[26] The geochemical and microbiological analyses performed on surface sediments from three distinct environments atop Hydrate Ridge allows for a comparative biogeochemical analysis of these environments. We focus on three primary processes that distinguish the seep environment: (1) seepage-enhanced mineralization of autochthonous organic material, (2) accumulation of carbon associated with seepage, and (3) heterotrophic versus methanotrophic metabolism in “methane” seeps. In developing these ideas we rely on a variety of previous observations from this environment, including fluid flow patterns [Tryon et al., 2002], methane oxidation and sulfate reduction rate measurements [Treude et al., 2003], microbial diversity assessments [Knittel et al., 2003], and ecological investigations of infauna [Sahling et al., 2002; Sommer et al., 2002].

4.1. Enhanced Mineralization Associated With Fluid Seepage

[27] Here we seek to quantify the extent to which organic matter mineralization occurs in high-flux seeps relative to background levels of mineralization from a reference site. The MM environment shows clear evidence for net carbon accumulation in the surface sediments, associated with active seepage (Figure 3). However, while average TOC levels are more than twice those found at the reference site, the TN levels are significantly lower. We interpret the lower TN levels in the MM site to indicate enhanced mineralization of autochthonous organic material. This concept is supported by the work of Sommer et al. [2002], who observe an ∼50% depletion in chlorophyll a and pheopigments integrated over the top 10 cm in areas of subsurface gas hydrate, relative to a reference site.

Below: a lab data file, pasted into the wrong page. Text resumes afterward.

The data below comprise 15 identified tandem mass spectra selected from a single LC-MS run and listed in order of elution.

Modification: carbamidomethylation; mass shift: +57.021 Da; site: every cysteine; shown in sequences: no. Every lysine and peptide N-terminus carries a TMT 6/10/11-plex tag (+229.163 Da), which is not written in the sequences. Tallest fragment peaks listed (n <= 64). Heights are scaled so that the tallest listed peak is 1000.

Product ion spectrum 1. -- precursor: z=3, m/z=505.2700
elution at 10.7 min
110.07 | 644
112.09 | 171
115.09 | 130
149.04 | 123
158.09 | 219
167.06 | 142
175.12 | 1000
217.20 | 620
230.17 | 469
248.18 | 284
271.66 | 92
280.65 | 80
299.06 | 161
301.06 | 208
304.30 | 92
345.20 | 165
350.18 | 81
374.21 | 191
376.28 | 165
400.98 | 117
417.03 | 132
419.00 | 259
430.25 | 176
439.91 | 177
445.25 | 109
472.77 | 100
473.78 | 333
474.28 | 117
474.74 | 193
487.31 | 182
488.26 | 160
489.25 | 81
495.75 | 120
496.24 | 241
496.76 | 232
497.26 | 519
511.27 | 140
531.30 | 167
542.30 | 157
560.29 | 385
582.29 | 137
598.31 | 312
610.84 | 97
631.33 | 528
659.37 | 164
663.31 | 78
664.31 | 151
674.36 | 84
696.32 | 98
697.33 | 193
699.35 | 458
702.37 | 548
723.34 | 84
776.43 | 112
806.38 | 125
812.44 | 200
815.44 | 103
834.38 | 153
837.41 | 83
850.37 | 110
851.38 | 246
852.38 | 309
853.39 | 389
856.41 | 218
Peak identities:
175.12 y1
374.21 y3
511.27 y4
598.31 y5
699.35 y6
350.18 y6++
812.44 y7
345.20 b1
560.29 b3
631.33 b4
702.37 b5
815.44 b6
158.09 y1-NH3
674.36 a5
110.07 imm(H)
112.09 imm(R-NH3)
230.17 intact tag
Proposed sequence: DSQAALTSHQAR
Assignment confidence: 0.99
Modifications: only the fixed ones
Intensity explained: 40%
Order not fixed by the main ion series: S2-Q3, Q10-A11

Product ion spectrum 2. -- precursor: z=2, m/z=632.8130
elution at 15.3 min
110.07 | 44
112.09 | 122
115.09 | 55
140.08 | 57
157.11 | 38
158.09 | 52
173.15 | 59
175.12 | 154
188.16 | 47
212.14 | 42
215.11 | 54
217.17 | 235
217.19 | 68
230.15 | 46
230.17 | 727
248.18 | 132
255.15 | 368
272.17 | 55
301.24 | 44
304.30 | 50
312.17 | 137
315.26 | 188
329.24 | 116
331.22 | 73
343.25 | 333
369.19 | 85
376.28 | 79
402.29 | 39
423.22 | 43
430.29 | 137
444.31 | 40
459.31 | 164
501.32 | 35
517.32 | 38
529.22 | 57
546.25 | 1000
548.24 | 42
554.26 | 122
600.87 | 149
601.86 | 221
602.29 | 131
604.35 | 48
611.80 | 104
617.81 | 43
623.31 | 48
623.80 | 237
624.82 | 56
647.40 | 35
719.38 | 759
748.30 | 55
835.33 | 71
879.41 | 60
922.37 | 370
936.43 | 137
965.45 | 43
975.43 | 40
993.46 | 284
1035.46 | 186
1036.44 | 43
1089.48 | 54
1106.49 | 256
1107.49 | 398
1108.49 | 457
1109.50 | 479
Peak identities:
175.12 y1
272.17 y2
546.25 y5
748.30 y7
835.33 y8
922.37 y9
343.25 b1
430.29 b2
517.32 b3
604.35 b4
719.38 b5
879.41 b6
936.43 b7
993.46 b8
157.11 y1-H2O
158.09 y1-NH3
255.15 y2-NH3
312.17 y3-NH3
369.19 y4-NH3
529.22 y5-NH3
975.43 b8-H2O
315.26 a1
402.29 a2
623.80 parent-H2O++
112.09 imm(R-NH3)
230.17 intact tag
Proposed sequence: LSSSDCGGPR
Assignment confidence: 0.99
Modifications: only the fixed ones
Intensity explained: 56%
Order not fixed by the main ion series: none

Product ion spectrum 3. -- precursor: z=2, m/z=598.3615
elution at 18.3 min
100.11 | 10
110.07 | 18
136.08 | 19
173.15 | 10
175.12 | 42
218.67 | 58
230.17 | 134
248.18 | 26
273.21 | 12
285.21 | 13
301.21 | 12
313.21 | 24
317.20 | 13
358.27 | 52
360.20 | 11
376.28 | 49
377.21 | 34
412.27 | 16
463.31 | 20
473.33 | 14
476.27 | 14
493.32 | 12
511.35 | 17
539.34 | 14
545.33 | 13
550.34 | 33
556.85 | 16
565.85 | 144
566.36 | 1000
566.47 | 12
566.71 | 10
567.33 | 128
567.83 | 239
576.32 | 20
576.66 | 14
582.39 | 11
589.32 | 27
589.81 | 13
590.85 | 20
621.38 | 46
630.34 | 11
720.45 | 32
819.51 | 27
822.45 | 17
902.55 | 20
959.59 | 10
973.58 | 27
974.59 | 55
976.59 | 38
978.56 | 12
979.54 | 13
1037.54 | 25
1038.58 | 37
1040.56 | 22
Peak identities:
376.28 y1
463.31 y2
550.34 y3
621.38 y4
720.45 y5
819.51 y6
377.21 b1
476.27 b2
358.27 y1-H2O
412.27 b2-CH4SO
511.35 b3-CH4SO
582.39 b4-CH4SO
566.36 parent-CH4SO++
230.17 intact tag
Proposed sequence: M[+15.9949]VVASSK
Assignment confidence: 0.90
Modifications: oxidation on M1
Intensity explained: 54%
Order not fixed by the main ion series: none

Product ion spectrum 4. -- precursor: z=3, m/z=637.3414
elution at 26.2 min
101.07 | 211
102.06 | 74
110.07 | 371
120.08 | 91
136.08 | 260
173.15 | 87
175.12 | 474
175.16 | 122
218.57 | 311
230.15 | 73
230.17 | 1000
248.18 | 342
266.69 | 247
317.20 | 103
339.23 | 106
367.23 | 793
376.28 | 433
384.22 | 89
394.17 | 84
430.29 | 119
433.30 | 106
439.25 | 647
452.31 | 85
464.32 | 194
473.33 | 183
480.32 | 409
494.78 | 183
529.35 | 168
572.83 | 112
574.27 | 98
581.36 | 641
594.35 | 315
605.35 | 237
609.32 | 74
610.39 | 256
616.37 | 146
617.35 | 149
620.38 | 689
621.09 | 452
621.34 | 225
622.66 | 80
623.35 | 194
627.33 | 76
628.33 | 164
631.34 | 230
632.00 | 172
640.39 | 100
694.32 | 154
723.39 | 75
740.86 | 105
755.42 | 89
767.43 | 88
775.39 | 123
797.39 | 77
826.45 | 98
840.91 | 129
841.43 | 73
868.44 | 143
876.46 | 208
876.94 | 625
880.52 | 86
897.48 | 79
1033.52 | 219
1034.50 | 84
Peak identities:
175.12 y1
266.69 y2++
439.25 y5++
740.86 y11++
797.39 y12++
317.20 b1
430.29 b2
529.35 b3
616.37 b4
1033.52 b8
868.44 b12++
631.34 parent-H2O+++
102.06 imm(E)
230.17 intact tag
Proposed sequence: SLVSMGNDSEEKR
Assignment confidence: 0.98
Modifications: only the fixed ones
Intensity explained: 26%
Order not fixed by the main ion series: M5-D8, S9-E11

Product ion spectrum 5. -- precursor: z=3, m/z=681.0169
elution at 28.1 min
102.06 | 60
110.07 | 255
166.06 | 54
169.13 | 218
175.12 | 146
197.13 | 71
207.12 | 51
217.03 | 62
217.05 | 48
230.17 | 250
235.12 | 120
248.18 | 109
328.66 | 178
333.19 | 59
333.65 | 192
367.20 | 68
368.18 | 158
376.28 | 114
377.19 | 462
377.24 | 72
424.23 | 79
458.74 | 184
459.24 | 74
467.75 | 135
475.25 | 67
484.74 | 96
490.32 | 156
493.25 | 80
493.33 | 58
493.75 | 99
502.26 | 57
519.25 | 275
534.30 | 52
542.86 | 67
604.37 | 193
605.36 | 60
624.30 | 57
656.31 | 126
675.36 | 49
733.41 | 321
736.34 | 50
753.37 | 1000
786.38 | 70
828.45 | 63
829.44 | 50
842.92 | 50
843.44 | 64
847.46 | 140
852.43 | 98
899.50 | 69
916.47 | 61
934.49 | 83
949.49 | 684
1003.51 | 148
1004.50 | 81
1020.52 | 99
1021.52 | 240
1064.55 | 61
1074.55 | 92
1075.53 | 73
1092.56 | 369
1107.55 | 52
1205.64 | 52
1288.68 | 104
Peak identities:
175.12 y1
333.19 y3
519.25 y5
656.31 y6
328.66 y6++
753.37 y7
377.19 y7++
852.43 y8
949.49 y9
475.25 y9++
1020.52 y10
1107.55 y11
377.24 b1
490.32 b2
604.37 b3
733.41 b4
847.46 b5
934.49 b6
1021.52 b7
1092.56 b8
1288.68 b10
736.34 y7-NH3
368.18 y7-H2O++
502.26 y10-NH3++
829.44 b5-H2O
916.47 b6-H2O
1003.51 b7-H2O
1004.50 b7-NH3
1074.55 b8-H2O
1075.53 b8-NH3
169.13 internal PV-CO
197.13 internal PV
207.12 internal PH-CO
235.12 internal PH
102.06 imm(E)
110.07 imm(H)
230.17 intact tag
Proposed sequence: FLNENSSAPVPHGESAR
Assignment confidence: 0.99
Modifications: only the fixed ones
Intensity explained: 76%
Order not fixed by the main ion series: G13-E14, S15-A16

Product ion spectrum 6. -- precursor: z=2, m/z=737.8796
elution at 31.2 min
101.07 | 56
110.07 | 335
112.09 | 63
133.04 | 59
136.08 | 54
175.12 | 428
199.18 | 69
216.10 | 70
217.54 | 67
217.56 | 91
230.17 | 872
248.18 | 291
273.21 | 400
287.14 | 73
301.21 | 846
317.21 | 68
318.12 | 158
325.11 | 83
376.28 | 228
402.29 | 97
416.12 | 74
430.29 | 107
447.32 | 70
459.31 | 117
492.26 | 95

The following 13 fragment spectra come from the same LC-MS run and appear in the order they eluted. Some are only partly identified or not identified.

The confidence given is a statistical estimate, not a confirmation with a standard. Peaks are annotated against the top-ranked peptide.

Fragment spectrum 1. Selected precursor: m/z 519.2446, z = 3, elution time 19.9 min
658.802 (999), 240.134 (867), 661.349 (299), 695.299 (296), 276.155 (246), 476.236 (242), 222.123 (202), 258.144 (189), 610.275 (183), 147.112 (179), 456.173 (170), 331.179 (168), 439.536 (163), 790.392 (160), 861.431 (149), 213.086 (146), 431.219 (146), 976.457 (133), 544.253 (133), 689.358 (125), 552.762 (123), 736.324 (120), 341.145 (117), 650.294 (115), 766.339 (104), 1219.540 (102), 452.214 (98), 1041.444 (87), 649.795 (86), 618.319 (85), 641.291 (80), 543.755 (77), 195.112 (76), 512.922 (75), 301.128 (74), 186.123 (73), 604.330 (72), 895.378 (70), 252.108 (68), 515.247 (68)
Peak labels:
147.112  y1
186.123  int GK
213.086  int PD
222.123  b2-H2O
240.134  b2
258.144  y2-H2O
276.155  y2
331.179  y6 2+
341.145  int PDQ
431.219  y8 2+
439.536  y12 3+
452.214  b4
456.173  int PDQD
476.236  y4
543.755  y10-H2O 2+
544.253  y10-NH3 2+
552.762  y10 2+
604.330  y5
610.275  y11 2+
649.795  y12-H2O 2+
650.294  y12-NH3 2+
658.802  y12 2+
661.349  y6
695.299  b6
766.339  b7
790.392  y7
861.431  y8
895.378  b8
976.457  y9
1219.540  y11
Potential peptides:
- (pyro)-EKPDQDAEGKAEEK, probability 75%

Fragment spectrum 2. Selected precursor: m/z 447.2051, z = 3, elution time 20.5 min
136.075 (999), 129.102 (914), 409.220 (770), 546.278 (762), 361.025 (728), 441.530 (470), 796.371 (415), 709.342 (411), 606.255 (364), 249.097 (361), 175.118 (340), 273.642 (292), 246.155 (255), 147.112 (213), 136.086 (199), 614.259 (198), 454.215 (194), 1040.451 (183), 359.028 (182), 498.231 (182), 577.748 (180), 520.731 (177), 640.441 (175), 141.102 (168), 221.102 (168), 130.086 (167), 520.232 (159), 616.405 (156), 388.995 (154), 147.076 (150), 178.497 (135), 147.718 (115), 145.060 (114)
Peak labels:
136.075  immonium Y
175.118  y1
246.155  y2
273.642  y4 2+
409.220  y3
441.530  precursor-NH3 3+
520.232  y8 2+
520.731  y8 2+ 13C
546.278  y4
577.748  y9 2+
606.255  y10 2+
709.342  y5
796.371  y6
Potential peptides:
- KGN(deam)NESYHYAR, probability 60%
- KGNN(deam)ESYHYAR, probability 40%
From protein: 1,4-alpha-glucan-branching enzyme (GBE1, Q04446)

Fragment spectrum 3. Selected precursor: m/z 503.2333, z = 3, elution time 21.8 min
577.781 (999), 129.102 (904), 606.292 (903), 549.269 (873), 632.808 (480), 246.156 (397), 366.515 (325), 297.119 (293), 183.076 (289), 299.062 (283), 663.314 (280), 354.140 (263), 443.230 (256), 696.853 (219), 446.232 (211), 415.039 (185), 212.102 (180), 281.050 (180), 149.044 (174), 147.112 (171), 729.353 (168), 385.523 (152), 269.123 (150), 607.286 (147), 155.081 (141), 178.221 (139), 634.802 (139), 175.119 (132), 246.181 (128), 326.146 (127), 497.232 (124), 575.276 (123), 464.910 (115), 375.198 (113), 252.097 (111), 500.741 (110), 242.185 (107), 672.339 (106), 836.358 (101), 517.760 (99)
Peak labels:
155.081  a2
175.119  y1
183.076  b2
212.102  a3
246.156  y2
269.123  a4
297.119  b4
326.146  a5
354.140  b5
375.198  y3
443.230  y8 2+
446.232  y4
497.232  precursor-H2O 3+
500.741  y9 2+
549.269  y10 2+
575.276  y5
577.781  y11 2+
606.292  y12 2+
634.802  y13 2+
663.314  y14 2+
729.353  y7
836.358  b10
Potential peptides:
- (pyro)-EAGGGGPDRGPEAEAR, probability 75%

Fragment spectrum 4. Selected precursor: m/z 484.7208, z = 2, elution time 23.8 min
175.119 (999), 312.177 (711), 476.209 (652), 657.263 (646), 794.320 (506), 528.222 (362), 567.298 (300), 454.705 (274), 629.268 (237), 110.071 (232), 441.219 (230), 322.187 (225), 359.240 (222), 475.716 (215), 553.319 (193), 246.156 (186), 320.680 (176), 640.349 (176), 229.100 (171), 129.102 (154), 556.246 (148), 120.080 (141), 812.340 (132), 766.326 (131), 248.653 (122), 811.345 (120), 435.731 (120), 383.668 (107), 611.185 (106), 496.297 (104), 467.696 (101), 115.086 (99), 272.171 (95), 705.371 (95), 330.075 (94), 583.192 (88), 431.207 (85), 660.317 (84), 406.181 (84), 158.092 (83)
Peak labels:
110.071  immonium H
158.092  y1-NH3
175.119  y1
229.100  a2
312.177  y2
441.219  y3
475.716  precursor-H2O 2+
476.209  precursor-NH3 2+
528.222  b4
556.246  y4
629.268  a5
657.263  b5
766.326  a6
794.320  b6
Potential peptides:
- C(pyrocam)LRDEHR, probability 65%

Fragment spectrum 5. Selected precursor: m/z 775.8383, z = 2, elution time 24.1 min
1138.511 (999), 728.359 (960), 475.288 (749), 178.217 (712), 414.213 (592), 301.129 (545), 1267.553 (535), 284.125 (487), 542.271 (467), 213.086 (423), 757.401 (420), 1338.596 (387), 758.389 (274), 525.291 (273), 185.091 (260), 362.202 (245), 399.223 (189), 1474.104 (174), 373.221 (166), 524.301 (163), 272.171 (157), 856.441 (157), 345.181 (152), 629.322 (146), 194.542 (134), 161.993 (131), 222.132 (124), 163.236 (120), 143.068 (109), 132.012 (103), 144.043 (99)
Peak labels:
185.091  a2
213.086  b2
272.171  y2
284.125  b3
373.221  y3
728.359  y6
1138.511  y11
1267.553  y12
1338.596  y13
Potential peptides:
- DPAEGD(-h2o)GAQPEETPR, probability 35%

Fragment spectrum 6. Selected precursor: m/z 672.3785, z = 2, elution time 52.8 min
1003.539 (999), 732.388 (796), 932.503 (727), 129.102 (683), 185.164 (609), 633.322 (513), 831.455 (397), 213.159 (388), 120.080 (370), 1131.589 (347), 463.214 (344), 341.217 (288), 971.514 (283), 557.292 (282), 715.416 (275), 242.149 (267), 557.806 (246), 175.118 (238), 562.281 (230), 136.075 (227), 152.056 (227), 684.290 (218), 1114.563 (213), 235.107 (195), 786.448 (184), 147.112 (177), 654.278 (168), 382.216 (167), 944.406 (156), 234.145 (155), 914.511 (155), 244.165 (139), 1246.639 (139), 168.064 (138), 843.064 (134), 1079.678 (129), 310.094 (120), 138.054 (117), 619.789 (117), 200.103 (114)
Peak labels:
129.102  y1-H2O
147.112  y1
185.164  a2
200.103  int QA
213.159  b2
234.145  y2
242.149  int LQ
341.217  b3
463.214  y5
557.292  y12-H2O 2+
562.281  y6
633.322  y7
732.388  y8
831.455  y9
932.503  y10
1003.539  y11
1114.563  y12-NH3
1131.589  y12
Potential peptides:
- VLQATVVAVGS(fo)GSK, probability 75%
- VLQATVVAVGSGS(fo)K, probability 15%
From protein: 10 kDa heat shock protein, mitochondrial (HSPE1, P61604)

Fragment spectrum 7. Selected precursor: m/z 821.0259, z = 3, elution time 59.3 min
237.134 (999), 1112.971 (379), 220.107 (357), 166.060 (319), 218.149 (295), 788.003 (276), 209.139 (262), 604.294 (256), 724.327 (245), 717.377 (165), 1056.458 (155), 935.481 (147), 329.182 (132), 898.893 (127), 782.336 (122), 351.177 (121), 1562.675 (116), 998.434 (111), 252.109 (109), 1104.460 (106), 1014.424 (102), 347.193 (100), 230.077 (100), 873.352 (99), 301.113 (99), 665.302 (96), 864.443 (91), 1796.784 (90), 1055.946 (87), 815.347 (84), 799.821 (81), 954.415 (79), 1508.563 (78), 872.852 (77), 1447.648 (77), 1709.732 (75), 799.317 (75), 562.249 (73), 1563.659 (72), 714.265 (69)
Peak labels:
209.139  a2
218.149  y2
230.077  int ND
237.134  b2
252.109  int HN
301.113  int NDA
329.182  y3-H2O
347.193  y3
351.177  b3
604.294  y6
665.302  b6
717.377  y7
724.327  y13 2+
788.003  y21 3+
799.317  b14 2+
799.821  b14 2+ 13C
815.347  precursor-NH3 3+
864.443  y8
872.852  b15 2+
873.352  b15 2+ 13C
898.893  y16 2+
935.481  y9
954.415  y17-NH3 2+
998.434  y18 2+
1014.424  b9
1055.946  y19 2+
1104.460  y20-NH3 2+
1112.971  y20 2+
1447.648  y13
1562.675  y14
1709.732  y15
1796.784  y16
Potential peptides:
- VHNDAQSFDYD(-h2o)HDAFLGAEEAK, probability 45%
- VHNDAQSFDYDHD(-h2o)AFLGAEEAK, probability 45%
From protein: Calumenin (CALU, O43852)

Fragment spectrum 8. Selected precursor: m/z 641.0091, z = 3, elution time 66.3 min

[28] A simple mass balance can be created to determine the extent of seepage-enhanced mineralization by comparing the amount of TN at the MM site to that present at the reference site, assuming that seepage is the only factor differentiating the two sites. Here we define the amount of organic material lost to enhanced mineralization as OMem. This value can be calculated from the total nitrogen initially present in the sediment, TNi, the total nitrogen present in the MM sediment, TNs, and the quantity of organic material initially present in the sediment, OMi, given the following assumptions: (1) Regular mineralization processes have occurred to the same extent in both reference and MM sites, (2) MM sediments originally contained the same amount of nitrogen as the reference sediment, (3) nitrogen was lost in proportion to carbon during seepage-enhanced mineralization, and (4) no nitrogen was added to the sediments after deposition. Given these assumptions (considered in detail below), OMem can be calculated for each depth interval, after correcting for carbonate precipitation, using the following equation:

display math

[29] Results from application of this mass balance to a MM site (3812-3) are provided in Table 4. These calculations indicate that between 12 and 50% of autochthonous organic material is lost in the MM site relative to the reference site, with an average of 30% integrated between the sediment-water interface and 23 cm depth. Application of this mass balance to a CF site (3812-2) yields ambiguous results (not shown) as the levels of TN are similar to, and sometimes higher than, the reference site.

Table 4. Calculation of Enhanced Mineralization and Carbon Accumulation at a MM Site (3812-3)a
Depth, cmOMem,b %OMf,c %Rf,d
  • a

    Values determined from experimental data by mass balance using equations (2), (5) and (6).

  • b

    Quantity of organic material lost owing to enhanced mineralization (em) in seep sediments, expressed as percent of sediment dry weight, corrected for carbonate content.